Characterization of binding to FcγR by molecules comprising an Fc domain (or portion thereof) and/or comprising epitope binding domain specific for an FcγR may be performed according to the methods described in the Antibody Engineering Technology Art. Assays for effector cell functions are well-known, for example as described in Abdul-Majid et al. (2002) Scand. J. Immunol. 55:70-81; Perussia et al. (2000) Methods Mol. Biol. 121:179-192; Lehmann et al. (2000) J. Immunol. Methods 243(1-2):229-242; Ding et al. (1998) Immunity 8:403-411; Baggiolini et al. (1998) Experientia 44(10):841-848; Brown (1994) Methods Cell Biol. 45:147-164; and Munn et al. (1990) J. Exp. Med. 172:231-237.

For example, assays for FcγR-mediated phagocytosis may be conducted using human monocytes, by measuring the ability of THP-1 cells to phagocytose fluoresceinated IgG-opsonized sheep red blood cells (SRBC) by methods previously described in Tridandapani et al. (2000) J. Biol. Chem. 275:20480-20487, or using an antibody-dependent opsonophagocytosis assay (ADCP) as described by Bedzyk et al. (1989) J. Biol. Chem. 264(3):1565-1569. Standard methods known to those skilled in the art may be used to characterize the binding of C1q and mediation of complement dependent cytotoxicity (CDC) by molecules of the invention comprising Fc domains (or portions thereof). For example, to determine C1q binding, a C1q binding ELISA may be performed, and to assess complement activation, a complement dependent cytotoxicity (CDC) assay may be performed, e.g., as described in Gazzano-Santoro et al. (1996) J. Immunol. Methods 202:163.

In another embodiment, the molecules of the invention can be assayed for FcγR-mediated ADCC activity in effector cells, e.g., natural killer cells, using any of the standard methods known to those skilled in the art and described in, e.g., Weng et al. (2003) J. Clin. Oncol. 21:3940-3947; Perussia et al. (2000) Methods Mol. Biol. 121:179-192; Ding et al. (1998) Immunity 8:403-411. In a specific preferred embodiment, a time resolved fluorimetric assay is used for measuring ADCC activity against fluorescently-labeled target cells, as described in, e.g., Blomberg et al. (1996) Journal of Immunological Methods 193:199-206. Target cells used in the ADCC assays of the invention include, but are not limited to, breast cancer cell lines, e.g., SK-BR-3 with ATCC accession number HTB-30 (Tremp et al. (1976) Cancer Res. 33-41); B-lymphocytes; cells derived from Burkitts lymphoma, e.g., Raji cells with ATCC accession number CCL-86 (Epstein et al. (1965) J. Natl. Cancer Inst. 34:231-240), and Daudi cells with ATCC accession number CCL-213 (Klein et al. (1968) Cancer Res. 28:1300-1310). The target cells must be recognized by the antigen binding site of the molecule to be assayed. Preferably, the effector cells used in the ADCC assays of the invention are peripheral blood mononuclear cells (PBMC) that are preferably purified from normal human blood, using standard methods known to one skilled in the art, e.g., using Ficoll-Paque density gradient centrifugation.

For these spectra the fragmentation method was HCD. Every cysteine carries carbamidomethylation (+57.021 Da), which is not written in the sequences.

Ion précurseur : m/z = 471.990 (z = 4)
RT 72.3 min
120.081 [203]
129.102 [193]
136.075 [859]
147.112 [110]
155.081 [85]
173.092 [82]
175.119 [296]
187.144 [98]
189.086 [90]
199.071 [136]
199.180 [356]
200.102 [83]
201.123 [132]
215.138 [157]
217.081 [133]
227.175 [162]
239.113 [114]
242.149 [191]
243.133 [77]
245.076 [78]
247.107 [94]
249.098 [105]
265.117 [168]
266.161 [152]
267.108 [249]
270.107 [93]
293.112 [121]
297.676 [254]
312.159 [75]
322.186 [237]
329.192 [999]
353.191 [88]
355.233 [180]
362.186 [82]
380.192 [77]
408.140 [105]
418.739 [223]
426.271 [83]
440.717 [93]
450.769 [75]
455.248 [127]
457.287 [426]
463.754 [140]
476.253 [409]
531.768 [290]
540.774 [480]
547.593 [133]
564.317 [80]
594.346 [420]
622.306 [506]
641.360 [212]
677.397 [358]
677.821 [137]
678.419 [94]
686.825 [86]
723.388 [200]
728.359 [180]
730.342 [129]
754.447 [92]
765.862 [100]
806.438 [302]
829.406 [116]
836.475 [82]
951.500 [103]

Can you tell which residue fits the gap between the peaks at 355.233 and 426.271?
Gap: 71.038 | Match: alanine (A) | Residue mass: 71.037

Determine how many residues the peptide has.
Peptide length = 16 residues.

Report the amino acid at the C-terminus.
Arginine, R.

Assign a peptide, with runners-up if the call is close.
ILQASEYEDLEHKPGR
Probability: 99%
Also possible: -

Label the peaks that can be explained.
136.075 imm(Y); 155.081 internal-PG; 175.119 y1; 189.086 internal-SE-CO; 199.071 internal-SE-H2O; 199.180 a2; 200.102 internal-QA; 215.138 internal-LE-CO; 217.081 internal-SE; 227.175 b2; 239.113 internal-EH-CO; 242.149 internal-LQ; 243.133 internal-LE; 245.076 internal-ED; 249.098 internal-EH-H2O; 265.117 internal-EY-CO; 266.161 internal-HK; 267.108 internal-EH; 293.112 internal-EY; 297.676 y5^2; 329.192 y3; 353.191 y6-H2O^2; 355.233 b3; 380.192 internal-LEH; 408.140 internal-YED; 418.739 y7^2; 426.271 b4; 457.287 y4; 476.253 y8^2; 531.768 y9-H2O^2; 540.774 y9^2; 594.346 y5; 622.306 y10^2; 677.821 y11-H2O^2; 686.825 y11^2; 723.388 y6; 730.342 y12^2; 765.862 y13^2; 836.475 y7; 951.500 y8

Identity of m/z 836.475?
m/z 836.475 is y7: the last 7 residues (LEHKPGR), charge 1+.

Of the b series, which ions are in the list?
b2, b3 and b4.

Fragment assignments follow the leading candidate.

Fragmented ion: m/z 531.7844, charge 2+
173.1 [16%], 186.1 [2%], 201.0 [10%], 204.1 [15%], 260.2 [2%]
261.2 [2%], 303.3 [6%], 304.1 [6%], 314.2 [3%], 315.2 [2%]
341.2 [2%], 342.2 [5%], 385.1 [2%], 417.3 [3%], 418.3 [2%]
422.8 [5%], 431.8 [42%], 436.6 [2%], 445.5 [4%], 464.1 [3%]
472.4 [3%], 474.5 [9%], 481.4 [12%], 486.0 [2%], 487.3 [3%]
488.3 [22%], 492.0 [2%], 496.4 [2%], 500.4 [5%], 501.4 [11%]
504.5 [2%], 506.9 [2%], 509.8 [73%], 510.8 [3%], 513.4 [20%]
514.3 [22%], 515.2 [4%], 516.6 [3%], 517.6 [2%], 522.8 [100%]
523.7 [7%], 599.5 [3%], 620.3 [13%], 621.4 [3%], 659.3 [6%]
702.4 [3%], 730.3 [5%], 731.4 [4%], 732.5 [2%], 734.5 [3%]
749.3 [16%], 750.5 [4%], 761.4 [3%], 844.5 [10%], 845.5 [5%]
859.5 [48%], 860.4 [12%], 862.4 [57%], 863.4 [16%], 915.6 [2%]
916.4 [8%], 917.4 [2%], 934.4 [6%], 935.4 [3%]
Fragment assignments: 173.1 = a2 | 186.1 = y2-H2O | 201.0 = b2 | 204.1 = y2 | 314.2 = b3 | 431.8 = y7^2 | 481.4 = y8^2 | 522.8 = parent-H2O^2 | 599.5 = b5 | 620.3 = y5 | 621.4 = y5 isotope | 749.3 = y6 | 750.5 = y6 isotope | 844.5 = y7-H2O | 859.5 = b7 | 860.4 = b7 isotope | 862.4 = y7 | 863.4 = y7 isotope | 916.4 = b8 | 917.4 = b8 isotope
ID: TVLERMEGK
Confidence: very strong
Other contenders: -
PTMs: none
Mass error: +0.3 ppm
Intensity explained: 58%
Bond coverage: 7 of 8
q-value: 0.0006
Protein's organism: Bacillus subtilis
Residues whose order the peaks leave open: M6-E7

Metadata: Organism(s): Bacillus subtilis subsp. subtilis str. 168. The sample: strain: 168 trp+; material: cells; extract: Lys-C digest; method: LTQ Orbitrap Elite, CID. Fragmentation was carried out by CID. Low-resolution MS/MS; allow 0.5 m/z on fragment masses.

C. METHODS OF TREATMENT & PHARMACEUTICAL COMPOSITIONS

The administration of the compositions (e.g., antibodies and polypeptides) of the present invention may be for a “prophylactic” or “therapeutic” purpose, or alternatively can be used for diagnostic purposes. The compositions of the present invention are said to be administered for a “therapeutic” purpose if the amount administered is physiologically significant to provide a therapy for an actual manifestation of the disease. When provided therapeutically, the compound is preferably provided at (or shortly after) the identification of a symptom of actual disease. The therapeutic administration of the compound serves to attenuate the severity of such disease or to reverse its progress. The compositions of the present invention are said to be administered for a “prophylactic” purpose if the amount administered is physiologically significant to provide a therapy for a potential disease or condition. When provided prophylactically, the compound is preferably provided in advance of any symptom thereof. The prophylactic administration of the compound serves to prevent or attenuate any subsequent advance or recurrence of the disease.

Providing a therapy or “treating” refers to any indicia of success in the treatment or amelioration of an injury, pathology or condition, including any objective or subjective parameter such as abatement, remission, diminishing of symptoms or making the injury, pathology or condition more tolerable to the patient, slowing in the rate of degeneration or decline, making the final point of degeneration less debilitating, or improving a patient's physical or mental well-being. The treatment or amelioration of symptoms can be based on objective or subjective parameters, including the results of a physical examination, neuropsychiatric exams, and/or a psychiatric evaluation.